Monday, May 12, 2008

Knock off muslin


Before my holidays I showed you this top I want to knock off. Here you can find the original on The tie and arm-opening bands are topstitched. Thinking about what was the main issue to make this top I found that a pattern was needed with a close fitting arm opening. The cowl in front and back could be made the front pattern piece wider and longer. I decided to use this Vogue pattern, that I made last year.

  Vogue1809DKNY   DKNY dress side 2    Anne Klein muslin front

(I only wore the dress for the first time yesterday, as the weather was never good enough after I made it).

As you can see this dress has a close fitting arm opening.

Here is what I did to the pattern.

IMG_2522 For the front pattern I closed the dart in the armhole and ignored the dart in the front, thus already creating extra space in the front.
After drawing the armhole part in the back I went down 4 cm for the tie space and drew a horizontal line.
IMG_2524 Here you can see what I did to make the draping.
I cut the pattern piece in several pieces above the point where the gathers start and laid them apart. Also I made the width on top wider. The bottom width remains the same.
The same change was made for the front.
IMG_2597 Muslin front
IMG_2598 Muslin back

The general idea is good, but it needs a cowl stay, as the drape is not perfect now, the armhole tends to be distorted by the weigth of the drape. This is what I already had in mind, so that's no surprise to me.
Of course I'll make it longer too, and I'll add some self facing fabric on the top of the cowl/drape pattern pieces.

I'm curious how they manage to keep front and back well draped in the original, anyone an idea about that? Will they have used a cowl stay?
Any other suggestions on pattern and muslin are always highly appreciated.


  1. It's possible that there is an underlying front (and back) that holds the armholes together. The cowl might be another piece of fabric applied on top.

    With a knit and with such snug armholes, you could perhaps use a really light weight knit for a lining. That would finish the neck edge, stabilize the drape in front and back without adding too much weigh or fabric.

  2. I agree with Helen - there might be another front underneath the draped front. That would be like the cowl stay you suggested.

  3. What a cute top to knock off! I looked at the link you gave. The back of the shirt has ties at the top. Would this give the support to keep the cowl in place?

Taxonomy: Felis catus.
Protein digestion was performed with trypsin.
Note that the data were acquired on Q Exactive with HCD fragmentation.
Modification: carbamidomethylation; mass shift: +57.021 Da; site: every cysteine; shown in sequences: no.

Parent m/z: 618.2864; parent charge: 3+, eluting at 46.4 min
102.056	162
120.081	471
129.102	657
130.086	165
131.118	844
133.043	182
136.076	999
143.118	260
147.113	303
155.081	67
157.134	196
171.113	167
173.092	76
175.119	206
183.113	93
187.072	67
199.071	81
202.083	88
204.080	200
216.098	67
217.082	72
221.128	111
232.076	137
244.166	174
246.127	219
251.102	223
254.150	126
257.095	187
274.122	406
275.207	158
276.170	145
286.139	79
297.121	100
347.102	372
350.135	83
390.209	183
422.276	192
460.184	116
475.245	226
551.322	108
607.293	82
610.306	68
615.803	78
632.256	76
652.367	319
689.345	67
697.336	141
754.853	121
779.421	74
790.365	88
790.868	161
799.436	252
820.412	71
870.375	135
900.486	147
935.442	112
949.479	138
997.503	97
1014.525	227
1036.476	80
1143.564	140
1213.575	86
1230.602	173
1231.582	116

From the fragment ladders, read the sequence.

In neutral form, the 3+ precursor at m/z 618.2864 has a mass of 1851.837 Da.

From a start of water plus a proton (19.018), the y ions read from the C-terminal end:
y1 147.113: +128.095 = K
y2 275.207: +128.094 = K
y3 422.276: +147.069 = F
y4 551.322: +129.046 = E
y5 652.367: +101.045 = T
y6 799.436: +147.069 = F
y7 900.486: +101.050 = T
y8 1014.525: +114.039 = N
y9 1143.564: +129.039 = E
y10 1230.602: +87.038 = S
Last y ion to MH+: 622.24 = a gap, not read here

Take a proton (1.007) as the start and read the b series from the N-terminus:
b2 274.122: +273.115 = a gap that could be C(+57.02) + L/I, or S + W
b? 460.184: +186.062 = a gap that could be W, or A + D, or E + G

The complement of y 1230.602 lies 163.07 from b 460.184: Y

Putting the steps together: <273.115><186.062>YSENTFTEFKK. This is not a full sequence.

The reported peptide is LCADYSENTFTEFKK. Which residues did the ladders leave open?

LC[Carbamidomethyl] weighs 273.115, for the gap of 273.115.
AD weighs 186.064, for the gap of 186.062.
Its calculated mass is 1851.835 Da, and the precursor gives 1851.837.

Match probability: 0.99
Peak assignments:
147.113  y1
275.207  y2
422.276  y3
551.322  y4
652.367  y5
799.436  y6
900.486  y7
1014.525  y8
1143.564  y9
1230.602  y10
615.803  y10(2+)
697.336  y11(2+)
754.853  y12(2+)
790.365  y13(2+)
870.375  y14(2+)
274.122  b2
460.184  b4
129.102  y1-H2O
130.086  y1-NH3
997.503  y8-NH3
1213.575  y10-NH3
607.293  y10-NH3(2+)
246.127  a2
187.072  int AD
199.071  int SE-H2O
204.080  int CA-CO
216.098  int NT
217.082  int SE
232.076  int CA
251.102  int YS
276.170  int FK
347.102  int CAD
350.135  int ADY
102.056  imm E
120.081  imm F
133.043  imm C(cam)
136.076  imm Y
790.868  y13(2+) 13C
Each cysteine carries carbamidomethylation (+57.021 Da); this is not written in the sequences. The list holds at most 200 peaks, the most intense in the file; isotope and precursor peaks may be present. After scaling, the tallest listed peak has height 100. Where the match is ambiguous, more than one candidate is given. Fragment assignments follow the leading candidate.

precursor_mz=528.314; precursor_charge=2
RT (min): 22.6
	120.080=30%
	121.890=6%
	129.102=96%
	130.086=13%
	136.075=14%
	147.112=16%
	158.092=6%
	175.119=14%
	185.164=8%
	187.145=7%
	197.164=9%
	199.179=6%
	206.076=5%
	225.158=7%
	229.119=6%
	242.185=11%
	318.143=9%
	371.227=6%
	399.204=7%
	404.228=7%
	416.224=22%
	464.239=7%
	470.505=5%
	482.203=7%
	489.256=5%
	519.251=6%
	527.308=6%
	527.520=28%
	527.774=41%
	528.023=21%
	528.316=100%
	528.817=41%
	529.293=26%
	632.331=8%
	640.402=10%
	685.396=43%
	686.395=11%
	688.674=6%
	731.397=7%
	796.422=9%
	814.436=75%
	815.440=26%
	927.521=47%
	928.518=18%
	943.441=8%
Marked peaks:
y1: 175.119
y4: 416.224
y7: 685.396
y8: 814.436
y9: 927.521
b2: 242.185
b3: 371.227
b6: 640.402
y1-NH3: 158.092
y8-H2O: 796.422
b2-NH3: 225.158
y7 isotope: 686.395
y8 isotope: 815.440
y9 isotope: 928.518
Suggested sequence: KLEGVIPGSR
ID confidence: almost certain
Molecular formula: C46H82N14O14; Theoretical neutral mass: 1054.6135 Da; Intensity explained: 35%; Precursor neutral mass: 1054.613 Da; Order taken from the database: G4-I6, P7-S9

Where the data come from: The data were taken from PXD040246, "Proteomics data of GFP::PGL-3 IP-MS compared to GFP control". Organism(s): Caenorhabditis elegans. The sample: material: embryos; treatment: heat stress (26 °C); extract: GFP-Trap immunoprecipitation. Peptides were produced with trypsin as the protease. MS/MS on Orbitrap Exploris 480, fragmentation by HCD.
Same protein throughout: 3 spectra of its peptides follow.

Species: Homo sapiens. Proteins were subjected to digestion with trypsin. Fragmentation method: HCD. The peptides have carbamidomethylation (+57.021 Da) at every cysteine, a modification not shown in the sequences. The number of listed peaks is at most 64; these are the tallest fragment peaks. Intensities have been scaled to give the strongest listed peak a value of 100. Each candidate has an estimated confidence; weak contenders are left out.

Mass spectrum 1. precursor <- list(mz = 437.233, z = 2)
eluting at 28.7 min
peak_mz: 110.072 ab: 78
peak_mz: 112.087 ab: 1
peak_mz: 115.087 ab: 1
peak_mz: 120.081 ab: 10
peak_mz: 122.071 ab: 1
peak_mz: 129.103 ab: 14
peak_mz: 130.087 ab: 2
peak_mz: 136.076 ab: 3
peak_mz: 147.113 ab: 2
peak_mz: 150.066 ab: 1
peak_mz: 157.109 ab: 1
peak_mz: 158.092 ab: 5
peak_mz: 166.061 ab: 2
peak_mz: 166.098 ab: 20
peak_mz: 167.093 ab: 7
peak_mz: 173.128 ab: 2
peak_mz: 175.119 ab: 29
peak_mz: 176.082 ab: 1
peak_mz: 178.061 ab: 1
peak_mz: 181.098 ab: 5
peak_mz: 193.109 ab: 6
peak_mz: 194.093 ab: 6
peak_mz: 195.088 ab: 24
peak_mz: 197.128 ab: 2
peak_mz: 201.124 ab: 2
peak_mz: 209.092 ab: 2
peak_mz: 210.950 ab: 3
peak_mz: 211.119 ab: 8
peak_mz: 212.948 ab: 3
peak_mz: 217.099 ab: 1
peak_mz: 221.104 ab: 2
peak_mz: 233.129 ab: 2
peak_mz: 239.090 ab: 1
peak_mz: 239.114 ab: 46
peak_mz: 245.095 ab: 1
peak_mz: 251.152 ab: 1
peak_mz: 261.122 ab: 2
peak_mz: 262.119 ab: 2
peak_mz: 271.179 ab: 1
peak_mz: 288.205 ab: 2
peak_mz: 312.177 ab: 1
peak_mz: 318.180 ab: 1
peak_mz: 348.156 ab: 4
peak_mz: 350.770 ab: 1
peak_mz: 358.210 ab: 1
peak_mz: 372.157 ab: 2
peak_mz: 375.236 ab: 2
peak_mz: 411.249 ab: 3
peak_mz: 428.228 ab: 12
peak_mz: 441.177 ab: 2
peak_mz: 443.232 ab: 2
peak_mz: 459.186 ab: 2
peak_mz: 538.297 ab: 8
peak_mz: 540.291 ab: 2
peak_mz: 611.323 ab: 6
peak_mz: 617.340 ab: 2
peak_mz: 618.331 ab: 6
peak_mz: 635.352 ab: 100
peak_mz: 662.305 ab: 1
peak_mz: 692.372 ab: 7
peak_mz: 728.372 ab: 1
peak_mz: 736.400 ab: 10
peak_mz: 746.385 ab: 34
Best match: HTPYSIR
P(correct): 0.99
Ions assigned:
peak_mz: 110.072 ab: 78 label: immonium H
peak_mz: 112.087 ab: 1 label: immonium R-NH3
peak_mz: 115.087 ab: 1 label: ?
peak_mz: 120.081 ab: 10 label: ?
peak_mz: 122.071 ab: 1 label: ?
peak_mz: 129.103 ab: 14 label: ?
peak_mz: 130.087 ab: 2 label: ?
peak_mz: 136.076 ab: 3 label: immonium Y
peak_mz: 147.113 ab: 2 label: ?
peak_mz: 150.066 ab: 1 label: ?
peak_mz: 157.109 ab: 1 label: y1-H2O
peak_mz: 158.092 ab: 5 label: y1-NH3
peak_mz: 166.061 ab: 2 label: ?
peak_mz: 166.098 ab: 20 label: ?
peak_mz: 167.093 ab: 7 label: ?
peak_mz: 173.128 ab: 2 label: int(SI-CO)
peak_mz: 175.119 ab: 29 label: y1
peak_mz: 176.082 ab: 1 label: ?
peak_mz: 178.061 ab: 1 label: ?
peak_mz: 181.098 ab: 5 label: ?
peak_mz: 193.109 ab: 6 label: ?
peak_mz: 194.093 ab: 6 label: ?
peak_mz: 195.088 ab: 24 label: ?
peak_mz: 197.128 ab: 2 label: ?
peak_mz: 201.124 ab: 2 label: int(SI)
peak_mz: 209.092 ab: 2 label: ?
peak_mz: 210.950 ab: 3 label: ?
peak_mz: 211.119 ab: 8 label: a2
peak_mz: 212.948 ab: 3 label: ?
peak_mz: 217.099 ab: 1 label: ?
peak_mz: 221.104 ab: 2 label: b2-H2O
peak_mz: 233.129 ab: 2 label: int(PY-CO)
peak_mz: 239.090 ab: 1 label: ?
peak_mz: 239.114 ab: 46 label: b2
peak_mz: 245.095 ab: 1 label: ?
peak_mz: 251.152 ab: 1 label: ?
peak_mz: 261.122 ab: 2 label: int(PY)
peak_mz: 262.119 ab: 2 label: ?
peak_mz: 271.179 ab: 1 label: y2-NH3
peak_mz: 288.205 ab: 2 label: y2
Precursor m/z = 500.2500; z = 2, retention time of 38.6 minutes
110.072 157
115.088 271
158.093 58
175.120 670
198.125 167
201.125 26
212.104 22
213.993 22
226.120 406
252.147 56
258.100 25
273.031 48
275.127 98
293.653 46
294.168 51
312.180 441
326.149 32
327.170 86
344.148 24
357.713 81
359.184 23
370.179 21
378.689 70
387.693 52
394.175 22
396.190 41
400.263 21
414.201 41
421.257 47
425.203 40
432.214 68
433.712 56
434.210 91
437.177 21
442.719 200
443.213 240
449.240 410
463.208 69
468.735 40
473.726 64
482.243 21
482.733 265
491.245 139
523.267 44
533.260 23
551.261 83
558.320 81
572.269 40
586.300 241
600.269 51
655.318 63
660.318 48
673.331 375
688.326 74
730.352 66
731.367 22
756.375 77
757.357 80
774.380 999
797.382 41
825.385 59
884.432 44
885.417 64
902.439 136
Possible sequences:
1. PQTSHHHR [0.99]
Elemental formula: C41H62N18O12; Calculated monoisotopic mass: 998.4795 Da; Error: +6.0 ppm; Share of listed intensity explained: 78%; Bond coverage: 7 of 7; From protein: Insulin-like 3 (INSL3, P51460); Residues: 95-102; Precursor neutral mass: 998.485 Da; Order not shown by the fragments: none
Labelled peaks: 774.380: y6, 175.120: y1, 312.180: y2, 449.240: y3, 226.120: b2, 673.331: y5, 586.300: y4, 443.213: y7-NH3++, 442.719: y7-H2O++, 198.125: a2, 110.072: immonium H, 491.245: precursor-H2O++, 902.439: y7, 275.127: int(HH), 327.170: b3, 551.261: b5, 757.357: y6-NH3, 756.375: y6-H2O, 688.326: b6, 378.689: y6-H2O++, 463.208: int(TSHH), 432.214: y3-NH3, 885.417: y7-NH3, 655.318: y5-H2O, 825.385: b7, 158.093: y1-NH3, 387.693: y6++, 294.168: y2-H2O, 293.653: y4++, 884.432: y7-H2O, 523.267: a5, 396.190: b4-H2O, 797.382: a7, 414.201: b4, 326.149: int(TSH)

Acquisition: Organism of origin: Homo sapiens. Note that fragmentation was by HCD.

4. Please excuse my ignorance - what's a cowl stay?

  5. Ok, Helen and Summerset have already voiced what I was thinking.

  6. I have a RTW top similar to this one and it is constructed with separate arm bands and then a double layer of the fabric. There is no hem and no seams because of the way it is sewn together. It gives a very nice finish. I could email you some detailed pictures if you would like to see the insides/finishing. I hope I'm not out of place in offering.

  7. I believe you have a bit too much gathering a bit too low on the armhole. Also, since there is a wide neck to begin with the neckline gets wide very quickly so there is no need to spread so much. On page 88 of A Custom Touch by Mary J. Wadlington a book I have owned since the mid 1980's (amazingly still available on Amazon at prices lower than I paid) are instructions for creating a cowl neckline from an existing pattern or block. I would use this technique, and rotate the slashes to the upper armhole after you cut the banding; I think some of your pleating is too low on the "armhole edge". One has to be careful with cowls as the drape can get quite low very quickly and you don't want the drape dragging below the bustline. Mary uses only three slashes to the shoulder seam, again not too low. You would make these 3 slashes from the armhole edge instead. I can scan this page for you, if you wish and e-mail it to you. Just give me the word. Claire Shaffer discusses a cowl stay in her book High Fashion Sewing Secrets on pages 134 & 135 with excellent illustrations. I consider both theses books must haves.

  8. I once made a blouse like this without the armhole detail. The cowl was double in length as it faced itself to just below the bustline. I do not remember the facing being narrower than the front, but you could easily have less drape on the facing part to control the gathers in the front.

  9. I like this style of top.
    There is a Vogue pattern that looks very similar.
    You received good information, good luck:)

  10. oops.. I just realized that vogue pattern doesn't have the bands around the armhole.....

  11. I have no suggestions to offer just a thank you for sharing the muslining process with us...this is fascinating stuff!

  12. You are doing a wonderful job! I agree with Helen too, it must be a non drapable underlay to keep the shoulder pieces from moving apart